JS: Has anything like this been done before?
Well yes, and no ...
Let me step back and talk about the research intention driving this work.
In a very real sense everything I've been doing along this line of inquiry
for the last fifty years falls within the larger traditions of AI, A-Life,
cybernetics, and systems theory that first got my attention in the late 60s.
Arbib, Ashby, McCulloch, Minsky and Papert, Wiener stand out among the early
influences that whetted my appetite for computational and systems-theoretic
approaches to inquiry. It's fair to say the questions they asked, the hints
and tools they provided are always on my mind even today.
A few references, among many others ...
• Arbib, M.A.,
Brains, Machines, and Mathematics.
1st edition 1964. 2nd edition, Springer-Verlag, New York, NY, 1987.
• Ashby, W.R.,
An Introduction to Cybernetics,
Chapman and Hall, London, UK, 1956. Methuen and Company, London, UK, 1964.
• McCulloch, W.S.,
Embodiments of Mind,
MIT Press, Cambridge, MA, 1965. 3rd printing 1975.
• Minsky, M., and Papert, S.,
Perceptrons : An Introduction to Computational Geometry,
1st edition 1969, 2nd printing 1972. Expanded edition, MIT Press, Cambridge, MA, 1988.
• Wiener, N.,
Cybernetics : or, Control and Communication in the Animal and the Machine,
1st edition 1948. 2nd edition, MIT Press, Cambridge, MA, 1961.
Time scarce and scattered, will get to the rest later ...
On 6/26/2018 8:12 PM, joseph simpson wrote:
> Now that I have the basic Theme One Program working, without crashing all
> the time, I am starting to dig deeper into the provided material.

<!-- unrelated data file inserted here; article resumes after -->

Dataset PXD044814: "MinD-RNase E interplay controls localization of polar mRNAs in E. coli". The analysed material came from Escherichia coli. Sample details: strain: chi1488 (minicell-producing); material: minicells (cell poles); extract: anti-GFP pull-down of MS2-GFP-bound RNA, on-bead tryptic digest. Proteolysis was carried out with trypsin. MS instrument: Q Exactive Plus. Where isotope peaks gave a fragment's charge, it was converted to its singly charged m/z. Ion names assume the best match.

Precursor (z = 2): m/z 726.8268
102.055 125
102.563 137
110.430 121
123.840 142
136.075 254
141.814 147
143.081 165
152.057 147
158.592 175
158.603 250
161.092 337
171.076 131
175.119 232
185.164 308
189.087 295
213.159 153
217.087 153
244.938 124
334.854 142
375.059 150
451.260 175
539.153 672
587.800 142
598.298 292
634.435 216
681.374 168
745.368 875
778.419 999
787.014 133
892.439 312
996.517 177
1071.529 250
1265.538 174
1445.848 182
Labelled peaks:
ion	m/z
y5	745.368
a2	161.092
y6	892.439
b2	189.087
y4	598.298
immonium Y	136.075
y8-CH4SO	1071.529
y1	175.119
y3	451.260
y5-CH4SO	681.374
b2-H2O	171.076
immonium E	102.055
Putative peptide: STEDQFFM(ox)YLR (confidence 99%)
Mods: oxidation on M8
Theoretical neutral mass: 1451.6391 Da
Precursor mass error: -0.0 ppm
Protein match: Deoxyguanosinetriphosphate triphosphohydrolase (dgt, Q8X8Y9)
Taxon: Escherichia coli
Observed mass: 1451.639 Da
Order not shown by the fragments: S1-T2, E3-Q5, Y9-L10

> As given in the "Theme One Guide":
> "As a task for inductive reasoning, Theme 1 addresses the problem of
> learning arbitrary formal languages specified at the two levels of words
> and sentences.
> As a task for deductive reasoning, Theme 1 addresses the problem of
> modeling arbitrary formulas in the propositional calculus, or of finding
> normal forms."
> In the domain of systems engineering, these two tasks appear to have direct
> application to the production and refinement of a formal requirements
> As we go forward, I would like to select an area where either the system
> engineering or the system science community would find value in the work.
> The creation of a formal requirements language might be of interest to the
> system engineering community.
> In any case, I think it is a good idea to have one or two practical, well
> known application areas that can be used to demonstrate the application of
> your work.
> Has anything like this been done before?
> Take care and have fun,